BSM is considering making a switch to weighted grades next year


Design courtesy of Andrew Lyons

BSM considers joining many other schools in offering weighted grades for AP classes.

Next school year, BSM may switch from an unweighted to a weighted grade system.

A weighted grade system would mean that each student’s grade point average (GPA) would be measured on a 4.5 scale versus a 4.0 scale. In other words, a B (3.0) in an Advanced Placement class would be an A- (3.67) on the weighted scale. And an A (4.0) in an honors or Advanced Placement class would be an A+(4.5). “With weighted grades, you get a higher GPA for an honors or an AP course than you get for a regular course. So it encourages students to take the most rigorous coursework that they can, so that they can be successful and they get a higher GPA for those courses,” BSM Senior High Principal Mrs. Nitchals said.

Switching to a weighted GPA system encourages students to challenge themselves with more difficult coursework, like AP classes. AP classes give students opportunities to earn college credit. These college credits allow students to potentially be exempt from some entry level courses in college, allowing them to take classes that they find more interesting. “I think it will help because more students will be compelled to take AP, which will then give them an opportunity to get college credit for more classes,” Nitchals said.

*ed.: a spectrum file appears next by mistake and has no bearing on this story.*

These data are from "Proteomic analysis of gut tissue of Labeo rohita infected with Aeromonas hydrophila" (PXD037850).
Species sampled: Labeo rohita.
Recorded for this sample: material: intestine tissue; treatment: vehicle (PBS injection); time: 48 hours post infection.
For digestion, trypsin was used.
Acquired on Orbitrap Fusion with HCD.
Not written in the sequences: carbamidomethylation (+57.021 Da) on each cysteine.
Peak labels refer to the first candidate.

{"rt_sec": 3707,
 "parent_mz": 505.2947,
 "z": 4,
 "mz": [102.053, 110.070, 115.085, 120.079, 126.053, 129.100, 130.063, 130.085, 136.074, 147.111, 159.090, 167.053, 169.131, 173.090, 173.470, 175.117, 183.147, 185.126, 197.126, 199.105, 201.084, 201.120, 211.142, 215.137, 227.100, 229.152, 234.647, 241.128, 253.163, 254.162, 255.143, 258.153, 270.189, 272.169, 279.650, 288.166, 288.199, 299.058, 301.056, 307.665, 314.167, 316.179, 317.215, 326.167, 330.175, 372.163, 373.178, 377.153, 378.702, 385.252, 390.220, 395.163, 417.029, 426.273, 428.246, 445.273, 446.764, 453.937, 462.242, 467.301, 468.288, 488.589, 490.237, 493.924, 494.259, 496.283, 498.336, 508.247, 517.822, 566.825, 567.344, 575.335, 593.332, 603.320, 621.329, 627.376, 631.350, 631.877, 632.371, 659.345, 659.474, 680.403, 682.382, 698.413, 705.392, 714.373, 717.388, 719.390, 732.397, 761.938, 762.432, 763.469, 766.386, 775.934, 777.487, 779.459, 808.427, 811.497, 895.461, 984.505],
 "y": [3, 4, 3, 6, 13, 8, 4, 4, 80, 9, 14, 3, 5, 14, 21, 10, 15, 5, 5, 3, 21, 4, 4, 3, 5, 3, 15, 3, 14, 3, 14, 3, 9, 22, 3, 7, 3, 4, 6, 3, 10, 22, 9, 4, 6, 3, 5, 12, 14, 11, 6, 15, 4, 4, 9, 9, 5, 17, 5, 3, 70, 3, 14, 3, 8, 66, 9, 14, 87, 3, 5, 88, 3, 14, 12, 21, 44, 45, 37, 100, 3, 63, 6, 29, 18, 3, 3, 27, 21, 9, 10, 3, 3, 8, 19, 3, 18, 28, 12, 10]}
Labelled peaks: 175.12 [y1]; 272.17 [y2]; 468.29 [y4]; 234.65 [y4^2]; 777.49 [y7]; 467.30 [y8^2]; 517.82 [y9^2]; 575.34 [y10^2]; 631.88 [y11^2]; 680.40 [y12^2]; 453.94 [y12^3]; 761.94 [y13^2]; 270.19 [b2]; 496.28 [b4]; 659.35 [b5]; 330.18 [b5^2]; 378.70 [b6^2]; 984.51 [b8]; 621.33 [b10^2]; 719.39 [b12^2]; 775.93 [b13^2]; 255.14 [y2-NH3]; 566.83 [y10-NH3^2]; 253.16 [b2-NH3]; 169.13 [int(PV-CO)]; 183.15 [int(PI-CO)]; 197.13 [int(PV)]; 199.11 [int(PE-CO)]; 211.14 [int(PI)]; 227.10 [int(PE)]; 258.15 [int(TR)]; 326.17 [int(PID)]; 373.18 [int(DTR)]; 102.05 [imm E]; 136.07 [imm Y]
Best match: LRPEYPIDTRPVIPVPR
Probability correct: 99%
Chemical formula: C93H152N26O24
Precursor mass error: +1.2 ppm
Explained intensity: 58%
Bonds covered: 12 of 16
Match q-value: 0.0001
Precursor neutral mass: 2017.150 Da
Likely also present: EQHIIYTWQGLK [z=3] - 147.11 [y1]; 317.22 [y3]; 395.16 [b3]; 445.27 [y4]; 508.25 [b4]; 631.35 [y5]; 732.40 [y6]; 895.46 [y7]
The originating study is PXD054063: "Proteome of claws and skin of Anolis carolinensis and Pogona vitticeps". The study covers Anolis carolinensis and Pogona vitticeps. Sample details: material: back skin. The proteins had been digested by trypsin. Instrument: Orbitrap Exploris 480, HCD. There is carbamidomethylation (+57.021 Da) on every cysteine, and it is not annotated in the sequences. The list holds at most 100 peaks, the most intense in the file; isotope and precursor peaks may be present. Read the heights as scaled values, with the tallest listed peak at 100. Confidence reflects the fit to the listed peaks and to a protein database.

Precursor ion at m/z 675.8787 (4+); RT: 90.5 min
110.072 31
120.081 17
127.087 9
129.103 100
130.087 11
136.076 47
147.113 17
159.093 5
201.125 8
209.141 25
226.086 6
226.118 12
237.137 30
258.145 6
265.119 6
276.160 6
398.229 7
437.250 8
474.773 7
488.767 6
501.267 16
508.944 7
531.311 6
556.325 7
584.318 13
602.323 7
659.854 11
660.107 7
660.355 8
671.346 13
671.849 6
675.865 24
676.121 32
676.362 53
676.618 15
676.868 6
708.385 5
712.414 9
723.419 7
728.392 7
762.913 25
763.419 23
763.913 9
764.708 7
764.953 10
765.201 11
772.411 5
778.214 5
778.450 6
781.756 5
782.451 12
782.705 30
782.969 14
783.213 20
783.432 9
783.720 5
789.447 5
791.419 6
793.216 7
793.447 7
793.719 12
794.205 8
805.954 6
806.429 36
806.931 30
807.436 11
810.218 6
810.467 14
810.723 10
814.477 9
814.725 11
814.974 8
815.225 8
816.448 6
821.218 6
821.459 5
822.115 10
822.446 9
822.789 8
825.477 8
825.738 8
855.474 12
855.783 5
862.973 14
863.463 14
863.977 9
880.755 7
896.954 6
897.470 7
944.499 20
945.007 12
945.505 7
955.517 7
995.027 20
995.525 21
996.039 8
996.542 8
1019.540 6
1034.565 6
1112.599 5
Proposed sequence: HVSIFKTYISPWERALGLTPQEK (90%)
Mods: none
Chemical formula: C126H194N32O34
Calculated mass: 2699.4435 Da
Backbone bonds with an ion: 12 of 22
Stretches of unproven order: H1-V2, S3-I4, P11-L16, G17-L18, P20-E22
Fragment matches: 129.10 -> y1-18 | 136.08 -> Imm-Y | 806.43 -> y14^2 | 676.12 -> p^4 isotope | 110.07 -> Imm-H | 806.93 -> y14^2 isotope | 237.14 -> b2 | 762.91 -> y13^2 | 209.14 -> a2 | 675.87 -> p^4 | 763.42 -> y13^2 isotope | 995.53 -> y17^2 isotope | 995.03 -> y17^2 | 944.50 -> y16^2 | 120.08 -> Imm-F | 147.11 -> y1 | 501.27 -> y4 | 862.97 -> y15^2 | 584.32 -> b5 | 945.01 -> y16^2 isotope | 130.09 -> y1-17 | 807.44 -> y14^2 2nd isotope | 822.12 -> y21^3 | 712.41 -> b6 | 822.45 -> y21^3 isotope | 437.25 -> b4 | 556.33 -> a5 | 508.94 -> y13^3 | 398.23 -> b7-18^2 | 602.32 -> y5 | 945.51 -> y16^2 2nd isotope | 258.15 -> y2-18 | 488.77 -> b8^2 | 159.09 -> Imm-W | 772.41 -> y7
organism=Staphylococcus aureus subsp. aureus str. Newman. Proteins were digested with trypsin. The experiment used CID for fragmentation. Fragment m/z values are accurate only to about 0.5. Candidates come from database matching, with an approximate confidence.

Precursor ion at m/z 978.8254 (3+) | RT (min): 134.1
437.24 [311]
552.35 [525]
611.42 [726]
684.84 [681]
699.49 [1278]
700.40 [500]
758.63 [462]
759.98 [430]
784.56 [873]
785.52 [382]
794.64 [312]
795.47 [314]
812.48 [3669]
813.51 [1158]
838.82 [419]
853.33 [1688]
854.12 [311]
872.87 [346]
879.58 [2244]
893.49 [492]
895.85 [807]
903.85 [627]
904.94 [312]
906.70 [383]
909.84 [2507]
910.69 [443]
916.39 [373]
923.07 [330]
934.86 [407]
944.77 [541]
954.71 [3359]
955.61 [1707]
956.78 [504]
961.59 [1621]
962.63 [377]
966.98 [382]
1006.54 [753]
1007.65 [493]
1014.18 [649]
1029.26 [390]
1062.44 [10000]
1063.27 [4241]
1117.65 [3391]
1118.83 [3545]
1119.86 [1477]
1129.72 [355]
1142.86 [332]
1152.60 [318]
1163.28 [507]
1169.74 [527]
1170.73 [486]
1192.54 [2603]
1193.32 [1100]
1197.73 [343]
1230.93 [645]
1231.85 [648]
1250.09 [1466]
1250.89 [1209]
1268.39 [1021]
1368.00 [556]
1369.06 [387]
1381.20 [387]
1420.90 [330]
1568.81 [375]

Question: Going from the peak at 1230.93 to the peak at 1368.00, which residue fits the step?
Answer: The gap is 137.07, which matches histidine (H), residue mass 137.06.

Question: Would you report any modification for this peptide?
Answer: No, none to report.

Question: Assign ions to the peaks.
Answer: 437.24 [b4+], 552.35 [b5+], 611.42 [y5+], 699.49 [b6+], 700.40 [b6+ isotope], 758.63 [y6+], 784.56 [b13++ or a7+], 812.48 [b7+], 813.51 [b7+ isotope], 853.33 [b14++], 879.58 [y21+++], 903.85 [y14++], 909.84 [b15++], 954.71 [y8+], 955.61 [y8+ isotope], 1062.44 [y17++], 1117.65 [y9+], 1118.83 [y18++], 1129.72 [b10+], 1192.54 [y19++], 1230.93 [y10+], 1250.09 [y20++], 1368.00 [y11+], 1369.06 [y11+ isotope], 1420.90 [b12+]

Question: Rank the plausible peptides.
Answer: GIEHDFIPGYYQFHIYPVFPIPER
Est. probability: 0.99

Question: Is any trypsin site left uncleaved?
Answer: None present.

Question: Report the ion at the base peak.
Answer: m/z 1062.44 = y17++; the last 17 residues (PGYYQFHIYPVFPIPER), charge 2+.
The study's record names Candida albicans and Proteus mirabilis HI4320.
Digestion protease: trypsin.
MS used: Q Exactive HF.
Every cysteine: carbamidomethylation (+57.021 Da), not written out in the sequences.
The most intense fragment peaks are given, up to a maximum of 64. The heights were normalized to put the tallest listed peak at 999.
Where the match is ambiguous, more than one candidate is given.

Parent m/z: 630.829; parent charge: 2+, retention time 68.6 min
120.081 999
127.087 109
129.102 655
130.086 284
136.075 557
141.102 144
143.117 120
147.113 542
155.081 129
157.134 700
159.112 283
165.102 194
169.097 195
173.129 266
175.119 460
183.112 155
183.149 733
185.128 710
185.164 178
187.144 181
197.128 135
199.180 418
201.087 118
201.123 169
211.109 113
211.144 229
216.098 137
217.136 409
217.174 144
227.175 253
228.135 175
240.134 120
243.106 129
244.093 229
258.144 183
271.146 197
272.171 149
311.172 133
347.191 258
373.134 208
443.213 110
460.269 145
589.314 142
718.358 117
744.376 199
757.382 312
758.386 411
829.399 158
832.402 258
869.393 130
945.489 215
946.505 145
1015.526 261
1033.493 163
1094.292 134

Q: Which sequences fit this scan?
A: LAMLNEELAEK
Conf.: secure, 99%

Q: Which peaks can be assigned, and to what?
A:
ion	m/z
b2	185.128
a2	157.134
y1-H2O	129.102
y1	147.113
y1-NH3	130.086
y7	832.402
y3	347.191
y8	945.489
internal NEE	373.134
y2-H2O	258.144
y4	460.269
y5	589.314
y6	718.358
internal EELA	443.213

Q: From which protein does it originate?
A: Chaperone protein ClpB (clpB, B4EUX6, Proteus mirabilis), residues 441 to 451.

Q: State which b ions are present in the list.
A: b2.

The goal is for the weighted grade system to be put into place at the start of the 2022-2023 school year. “This winter, we’ll talk all about it, what the pros and cons are so that when students register for class next year they’re ready and they know what they’ll get for anything that they register for,” Nitchals said.

It seems that the weighted grade system will have the positive effect on the students that the administration was aiming for it to have. Many students believe that weighing a grade in an AP class is fair and that would motivate them to enroll in that class over a regular class. “I would prefer to have weighted grades because I think AP classes are probably harder than regular classes,” sophomore Julia Evens said.